It’s now six weeks since the ordeal. I no longer require dressings and my wound is a fraction of its original size. It is going to leave a large scar. What I thought was a minor injury turned out to be a major inconvenience. I’ve only regained my fitness in the last week. Two weeks ago I barely could do 3x 1200m intervals (with times of 3:59, 4:03, 4:10).

I suspect most of the damage was not from the “Pedal Bite” but from the nasty cough I caught from the two and a half hour wait at A&E. This cough lasted for about four weeks and from my own diagnosis of the symptoms I had, it could have been a mild form of hospital acquired pneumonia! However, the “Pedal Bite” could have ended up much, much worse. Thank goodness for modern medicine!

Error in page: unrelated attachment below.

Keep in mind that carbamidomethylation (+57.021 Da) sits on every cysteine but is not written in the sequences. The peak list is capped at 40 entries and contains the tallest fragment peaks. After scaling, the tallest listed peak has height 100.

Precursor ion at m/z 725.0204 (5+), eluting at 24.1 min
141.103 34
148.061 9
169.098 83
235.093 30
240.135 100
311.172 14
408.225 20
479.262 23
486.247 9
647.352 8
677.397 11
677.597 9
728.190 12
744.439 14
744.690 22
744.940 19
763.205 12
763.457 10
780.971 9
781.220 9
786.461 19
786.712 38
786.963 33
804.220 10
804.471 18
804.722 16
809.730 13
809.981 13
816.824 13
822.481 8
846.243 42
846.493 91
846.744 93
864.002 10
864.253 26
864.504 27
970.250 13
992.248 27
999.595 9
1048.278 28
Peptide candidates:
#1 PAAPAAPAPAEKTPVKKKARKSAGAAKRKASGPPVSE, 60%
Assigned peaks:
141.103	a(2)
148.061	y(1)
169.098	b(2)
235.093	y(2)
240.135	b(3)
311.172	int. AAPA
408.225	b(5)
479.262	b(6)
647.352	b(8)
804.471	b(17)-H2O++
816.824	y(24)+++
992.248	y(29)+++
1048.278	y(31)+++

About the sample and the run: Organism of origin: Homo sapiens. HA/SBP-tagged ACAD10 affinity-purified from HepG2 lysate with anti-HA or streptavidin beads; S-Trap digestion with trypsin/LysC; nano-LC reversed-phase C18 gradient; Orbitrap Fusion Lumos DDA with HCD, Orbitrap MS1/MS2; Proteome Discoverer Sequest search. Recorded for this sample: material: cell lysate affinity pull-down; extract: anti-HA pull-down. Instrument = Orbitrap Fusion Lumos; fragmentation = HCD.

Onwards and upwards!

Skin folds test #4

Yesterday I had my first skin folds test in three years! I’m now an estimated 7.2% body fat. The detailed results:

Measurement 23-Feb-14 13-April-17 % change
Weight (kg) 81.6 75.0 -8.1
Triceps sf (mm) 5.3 7.0 +32.1
Subscapular sf (mm) 9.5 7.7 -18.8
Biceps sf (mm) 3.0 2.3 -23.3
Iliac crest sf (mm) 20.5 9.8 -52.2
Supraspinale sf (mm) 11.0 7.1 -35.5
Abdominal sf (mm) 15.5 9.7 -37.4
Front thigh sf (mm) 8.3 6.8 -18.1
Medial calf sf (mm) 7.5 5.7 -24.0
Sum of 8 (mm) 80.5 55.9 -30.6
% fat (Yuhasz) 8.6 7.2 -16.3

So what’s happened since my previous skin folds test? I’ve changed my workouts from swim/bike/run to just run. However, I suspect the biggest contributor to my loss of weight (and subsequent loss in body fat) is due to the orthodontic braces I’ve been sporting for last two years!